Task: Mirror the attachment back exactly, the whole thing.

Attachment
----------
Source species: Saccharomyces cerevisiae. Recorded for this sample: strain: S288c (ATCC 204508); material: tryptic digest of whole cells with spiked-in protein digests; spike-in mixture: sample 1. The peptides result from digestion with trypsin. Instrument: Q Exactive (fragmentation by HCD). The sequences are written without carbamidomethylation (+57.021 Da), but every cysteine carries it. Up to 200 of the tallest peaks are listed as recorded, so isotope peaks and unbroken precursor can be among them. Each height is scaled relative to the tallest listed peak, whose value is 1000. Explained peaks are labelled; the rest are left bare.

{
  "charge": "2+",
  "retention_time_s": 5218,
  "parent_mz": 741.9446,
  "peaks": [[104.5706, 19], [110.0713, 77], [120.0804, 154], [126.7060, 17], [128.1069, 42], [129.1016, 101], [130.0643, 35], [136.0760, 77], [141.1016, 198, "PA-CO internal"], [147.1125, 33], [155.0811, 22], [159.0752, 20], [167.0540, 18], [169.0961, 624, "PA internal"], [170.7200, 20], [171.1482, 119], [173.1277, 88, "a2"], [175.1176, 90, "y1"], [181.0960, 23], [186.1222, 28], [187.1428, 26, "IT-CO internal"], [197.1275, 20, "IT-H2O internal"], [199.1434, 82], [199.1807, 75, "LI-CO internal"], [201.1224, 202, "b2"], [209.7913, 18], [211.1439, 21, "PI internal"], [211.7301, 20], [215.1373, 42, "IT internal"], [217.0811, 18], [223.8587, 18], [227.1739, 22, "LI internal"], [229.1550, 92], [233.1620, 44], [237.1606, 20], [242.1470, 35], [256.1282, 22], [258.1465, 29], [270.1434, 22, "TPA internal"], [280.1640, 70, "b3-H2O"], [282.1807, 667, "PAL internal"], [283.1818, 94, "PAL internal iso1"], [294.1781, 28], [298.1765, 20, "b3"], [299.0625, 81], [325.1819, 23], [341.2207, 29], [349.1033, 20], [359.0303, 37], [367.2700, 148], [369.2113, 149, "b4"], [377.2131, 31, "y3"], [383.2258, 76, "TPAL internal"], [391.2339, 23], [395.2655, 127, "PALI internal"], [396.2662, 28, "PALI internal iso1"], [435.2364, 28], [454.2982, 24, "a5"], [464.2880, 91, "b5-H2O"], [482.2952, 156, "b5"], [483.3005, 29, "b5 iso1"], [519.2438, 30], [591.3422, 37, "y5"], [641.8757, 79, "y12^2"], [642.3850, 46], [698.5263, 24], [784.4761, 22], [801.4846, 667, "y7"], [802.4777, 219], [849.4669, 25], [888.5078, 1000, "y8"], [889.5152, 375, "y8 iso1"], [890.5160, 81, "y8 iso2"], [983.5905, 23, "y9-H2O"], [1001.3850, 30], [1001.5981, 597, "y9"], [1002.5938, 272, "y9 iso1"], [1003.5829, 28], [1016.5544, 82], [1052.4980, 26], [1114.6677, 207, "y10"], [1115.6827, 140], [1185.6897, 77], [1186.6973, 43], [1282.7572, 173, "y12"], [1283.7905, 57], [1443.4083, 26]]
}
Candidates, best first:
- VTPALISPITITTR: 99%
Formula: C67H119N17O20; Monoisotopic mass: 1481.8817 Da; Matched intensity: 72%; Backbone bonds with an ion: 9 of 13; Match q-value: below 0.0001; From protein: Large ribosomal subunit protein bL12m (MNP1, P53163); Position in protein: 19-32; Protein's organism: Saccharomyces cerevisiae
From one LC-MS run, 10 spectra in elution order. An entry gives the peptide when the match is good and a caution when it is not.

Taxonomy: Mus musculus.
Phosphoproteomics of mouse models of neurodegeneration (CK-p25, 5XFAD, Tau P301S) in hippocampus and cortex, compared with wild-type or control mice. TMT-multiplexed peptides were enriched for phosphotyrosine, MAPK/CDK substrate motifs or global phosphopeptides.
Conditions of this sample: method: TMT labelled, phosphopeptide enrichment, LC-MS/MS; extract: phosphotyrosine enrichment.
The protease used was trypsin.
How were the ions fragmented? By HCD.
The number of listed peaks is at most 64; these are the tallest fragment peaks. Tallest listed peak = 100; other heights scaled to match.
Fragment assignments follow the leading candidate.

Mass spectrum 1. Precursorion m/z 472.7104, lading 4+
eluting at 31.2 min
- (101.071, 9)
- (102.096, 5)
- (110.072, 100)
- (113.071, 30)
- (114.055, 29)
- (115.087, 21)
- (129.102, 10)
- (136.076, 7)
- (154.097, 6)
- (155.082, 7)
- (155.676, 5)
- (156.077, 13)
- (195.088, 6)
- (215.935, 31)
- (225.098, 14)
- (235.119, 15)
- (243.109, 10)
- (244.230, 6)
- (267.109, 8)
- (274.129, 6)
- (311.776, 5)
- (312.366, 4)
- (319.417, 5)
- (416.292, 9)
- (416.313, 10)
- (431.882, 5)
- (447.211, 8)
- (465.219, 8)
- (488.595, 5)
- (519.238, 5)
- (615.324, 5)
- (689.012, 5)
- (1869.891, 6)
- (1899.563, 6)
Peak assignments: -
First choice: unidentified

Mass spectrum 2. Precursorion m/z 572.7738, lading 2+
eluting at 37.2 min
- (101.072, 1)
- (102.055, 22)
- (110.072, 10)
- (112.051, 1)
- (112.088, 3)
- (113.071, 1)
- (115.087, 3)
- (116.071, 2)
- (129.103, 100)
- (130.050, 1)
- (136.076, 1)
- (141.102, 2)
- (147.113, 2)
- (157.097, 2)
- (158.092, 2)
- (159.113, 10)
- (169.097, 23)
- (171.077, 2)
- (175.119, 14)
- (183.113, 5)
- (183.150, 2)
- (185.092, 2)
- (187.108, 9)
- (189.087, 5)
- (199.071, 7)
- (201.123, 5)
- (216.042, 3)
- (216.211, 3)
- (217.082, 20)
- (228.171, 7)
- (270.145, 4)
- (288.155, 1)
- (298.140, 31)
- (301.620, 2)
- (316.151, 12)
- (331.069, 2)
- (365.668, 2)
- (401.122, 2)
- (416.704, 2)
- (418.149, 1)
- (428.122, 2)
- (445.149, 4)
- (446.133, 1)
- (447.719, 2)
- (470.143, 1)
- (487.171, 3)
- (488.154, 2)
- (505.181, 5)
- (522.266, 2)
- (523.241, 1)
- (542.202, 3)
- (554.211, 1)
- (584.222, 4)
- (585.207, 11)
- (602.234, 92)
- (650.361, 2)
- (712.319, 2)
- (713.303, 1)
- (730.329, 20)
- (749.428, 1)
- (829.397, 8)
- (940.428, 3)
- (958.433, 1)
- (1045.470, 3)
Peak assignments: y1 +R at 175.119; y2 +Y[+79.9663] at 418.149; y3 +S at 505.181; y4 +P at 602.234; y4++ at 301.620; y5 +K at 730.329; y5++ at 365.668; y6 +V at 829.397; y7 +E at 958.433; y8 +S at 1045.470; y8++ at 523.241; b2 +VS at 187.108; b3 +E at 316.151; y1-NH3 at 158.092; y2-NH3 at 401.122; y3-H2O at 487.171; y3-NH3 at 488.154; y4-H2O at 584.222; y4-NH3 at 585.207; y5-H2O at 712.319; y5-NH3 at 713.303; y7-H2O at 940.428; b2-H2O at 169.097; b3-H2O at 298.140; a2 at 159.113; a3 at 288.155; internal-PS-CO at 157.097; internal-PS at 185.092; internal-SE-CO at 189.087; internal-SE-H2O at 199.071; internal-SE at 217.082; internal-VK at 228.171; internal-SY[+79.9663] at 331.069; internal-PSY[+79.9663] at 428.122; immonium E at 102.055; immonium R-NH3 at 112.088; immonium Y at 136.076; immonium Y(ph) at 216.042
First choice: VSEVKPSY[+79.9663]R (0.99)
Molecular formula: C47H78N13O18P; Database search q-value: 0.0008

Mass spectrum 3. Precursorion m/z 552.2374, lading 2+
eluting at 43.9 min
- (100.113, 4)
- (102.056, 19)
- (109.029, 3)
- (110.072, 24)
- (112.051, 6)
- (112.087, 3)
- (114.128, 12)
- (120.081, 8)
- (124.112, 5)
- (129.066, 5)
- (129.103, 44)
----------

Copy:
Source species: Saccharomyces cerevisiae. Recorded for this sample: strain: S288c (ATCC 204508); material: tryptic digest of whole cells with spiked-in protein digests; spike-in mixture: sample 1. The peptides result from digestion with trypsin. Instrument: Q Exactive (fragmentation by HCD). The sequences are written without carbamidomethylation (+57.021 Da), but every cysteine carries it. Up to 200 of the tallest peaks are listed as recorded, so isotope peaks and unbroken precursor can be among them. Each height is scaled relative to the tallest listed peak, whose value is 1000. Explained peaks are labelled; the rest are left bare.

{
  "charge": "2+",
  "retention_time_s": 5218,
  "parent_mz": 741.9446,
  "peaks": [[104.5706, 19], [110.0713, 77], [120.0804, 154], [126.7060, 17], [128.1069, 42], [129.1016, 101], [130.0643, 35], [136.0760, 77], [141.1016, 198, "PA-CO internal"], [147.1125, 33], [155.0811, 22], [159.0752, 20], [167.0540, 18], [169.0961, 624, "PA internal"], [170.7200, 20], [171.1482, 119], [173.1277, 88, "a2"], [175.1176, 90, "y1"], [181.0960, 23], [186.1222, 28], [187.1428, 26, "IT-CO internal"], [197.1275, 20, "IT-H2O internal"], [199.1434, 82], [199.1807, 75, "LI-CO internal"], [201.1224, 202, "b2"], [209.7913, 18], [211.1439, 21, "PI internal"], [211.7301, 20], [215.1373, 42, "IT internal"], [217.0811, 18], [223.8587, 18], [227.1739, 22, "LI internal"], [229.1550, 92], [233.1620, 44], [237.1606, 20], [242.1470, 35], [256.1282, 22], [258.1465, 29], [270.1434, 22, "TPA internal"], [280.1640, 70, "b3-H2O"], [282.1807, 667, "PAL internal"], [283.1818, 94, "PAL internal iso1"], [294.1781, 28], [298.1765, 20, "b3"], [299.0625, 81], [325.1819, 23], [341.2207, 29], [349.1033, 20], [359.0303, 37], [367.2700, 148], [369.2113, 149, "b4"], [377.2131, 31, "y3"], [383.2258, 76, "TPAL internal"], [391.2339, 23], [395.2655, 127, "PALI internal"], [396.2662, 28, "PALI internal iso1"], [435.2364, 28], [454.2982, 24, "a5"], [464.2880, 91, "b5-H2O"], [482.2952, 156, "b5"], [483.3005, 29, "b5 iso1"], [519.2438, 30], [591.3422, 37, "y5"], [641.8757, 79, "y12^2"], [642.3850, 46], [698.5263, 24], [784.4761, 22], [801.4846, 667, "y7"], [802.4777, 219], [849.4669, 25], [888.5078, 1000, "y8"], [889.5152, 375, "y8 iso1"], [890.5160, 81, "y8 iso2"], [983.5905, 23, "y9-H2O"], [1001.3850, 30], [1001.5981, 597, "y9"], [1002.5938, 272, "y9 iso1"], [1003.5829, 28], [1016.5544, 82], [1052.4980, 26], [1114.6677, 207, "y10"], [1115.6827, 140], [1185.6897, 77], [1186.6973, 43], [1282.7572, 173, "y12"], [1283.7905, 57], [1443.4083, 26]]
}
Candidates, best first:
- VTPALISPITITTR: 99%
Formula: C67H119N17O20; Monoisotopic mass: 1481.8817 Da; Matched intensity: 72%; Backbone bonds with an ion: 9 of 13; Match q-value: below 0.0001; From protein: Large ribosomal subunit protein bL12m (MNP1, P53163); Position in protein: 19-32; Protein's organism: Saccharomyces cerevisiae
From one LC-MS run, 10 spectra in elution order. An entry gives the peptide when the match is good and a caution when it is not.

Taxonomy: Mus musculus.
Phosphoproteomics of mouse models of neurodegeneration (CK-p25, 5XFAD, Tau P301S) in hippocampus and cortex, compared with wild-type or control mice. TMT-multiplexed peptides were enriched for phosphotyrosine, MAPK/CDK substrate motifs or global phosphopeptides.
Conditions of this sample: method: TMT labelled, phosphopeptide enrichment, LC-MS/MS; extract: phosphotyrosine enrichment.
The protease used was trypsin.
How were the ions fragmented? By HCD.
The number of listed peaks is at most 64; these are the tallest fragment peaks. Tallest listed peak = 100; other heights scaled to match.
Fragment assignments follow the leading candidate.

Mass spectrum 1. Precursorion m/z 472.7104, lading 4+
eluting at 31.2 min
- (101.071, 9)
- (102.096, 5)
- (110.072, 100)
- (113.071, 30)
- (114.055, 29)
- (115.087, 21)
- (129.102, 10)
- (136.076, 7)
- (154.097, 6)
- (155.082, 7)
- (155.676, 5)
- (156.077, 13)
- (195.088, 6)
- (215.935, 31)
- (225.098, 14)
- (235.119, 15)
- (243.109, 10)
- (244.230, 6)
- (267.109, 8)
- (274.129, 6)
- (311.776, 5)
- (312.366, 4)
- (319.417, 5)
- (416.292, 9)
- (416.313, 10)
- (431.882, 5)
- (447.211, 8)
- (465.219, 8)
- (488.595, 5)
- (519.238, 5)
- (615.324, 5)
- (689.012, 5)
- (1869.891, 6)
- (1899.563, 6)
Peak assignments: -
First choice: unidentified

Mass spectrum 2. Precursorion m/z 572.7738, lading 2+
eluting at 37.2 min
- (101.072, 1)
- (102.055, 22)
- (110.072, 10)
- (112.051, 1)
- (112.088, 3)
- (113.071, 1)
- (115.087, 3)
- (116.071, 2)
- (129.103, 100)
- (130.050, 1)
- (136.076, 1)
- (141.102, 2)
- (147.113, 2)
- (157.097, 2)
- (158.092, 2)
- (159.113, 10)
- (169.097, 23)
- (171.077, 2)
- (175.119, 14)
- (183.113, 5)
- (183.150, 2)
- (185.092, 2)
- (187.108, 9)
- (189.087, 5)
- (199.071, 7)
- (201.123, 5)
- (216.042, 3)
- (216.211, 3)
- (217.082, 20)
- (228.171, 7)
- (270.145, 4)
- (288.155, 1)
- (298.140, 31)
- (301.620, 2)
- (316.151, 12)
- (331.069, 2)
- (365.668, 2)
- (401.122, 2)
- (416.704, 2)
- (418.149, 1)
- (428.122, 2)
- (445.149, 4)
- (446.133, 1)
- (447.719, 2)
- (470.143, 1)
- (487.171, 3)
- (488.154, 2)
- (505.181, 5)
- (522.266, 2)
- (523.241, 1)
- (542.202, 3)
- (554.211, 1)
- (584.222, 4)
- (585.207, 11)
- (602.234, 92)
- (650.361, 2)
- (712.319, 2)
- (713.303, 1)
- (730.329, 20)
- (749.428, 1)
- (829.397, 8)
- (940.428, 3)
- (958.433, 1)
- (1045.470, 3)
Peak assignments: y1 +R at 175.119; y2 +Y[+79.9663] at 418.149; y3 +S at 505.181; y4 +P at 602.234; y4++ at 301.620; y5 +K at 730.329; y5++ at 365.668; y6 +V at 829.397; y7 +E at 958.433; y8 +S at 1045.470; y8++ at 523.241; b2 +VS at 187.108; b3 +E at 316.151; y1-NH3 at 158.092; y2-NH3 at 401.122; y3-H2O at 487.171; y3-NH3 at 488.154; y4-H2O at 584.222; y4-NH3 at 585.207; y5-H2O at 712.319; y5-NH3 at 713.303; y7-H2O at 940.428; b2-H2O at 169.097; b3-H2O at 298.140; a2 at 159.113; a3 at 288.155; internal-PS-CO at 157.097; internal-PS at 185.092; internal-SE-CO at 189.087; internal-SE-H2O at 199.071; internal-SE at 217.082; internal-VK at 228.171; internal-SY[+79.9663] at 331.069; internal-PSY[+79.9663] at 428.122; immonium E at 102.055; immonium R-NH3 at 112.088; immonium Y at 136.076; immonium Y(ph) at 216.042
First choice: VSEVKPSY[+79.9663]R (0.99)
Molecular formula: C47H78N13O18P; Database search q-value: 0.0008

Mass spectrum 3. Precursorion m/z 552.2374, lading 2+
eluting at 43.9 min
- (100.113, 4)
- (102.056, 19)
- (109.029, 3)
- (110.072, 24)
- (112.051, 6)
- (112.087, 3)
- (114.128, 12)
- (120.081, 8)
- (124.112, 5)
- (129.066, 5)
- (129.103, 44)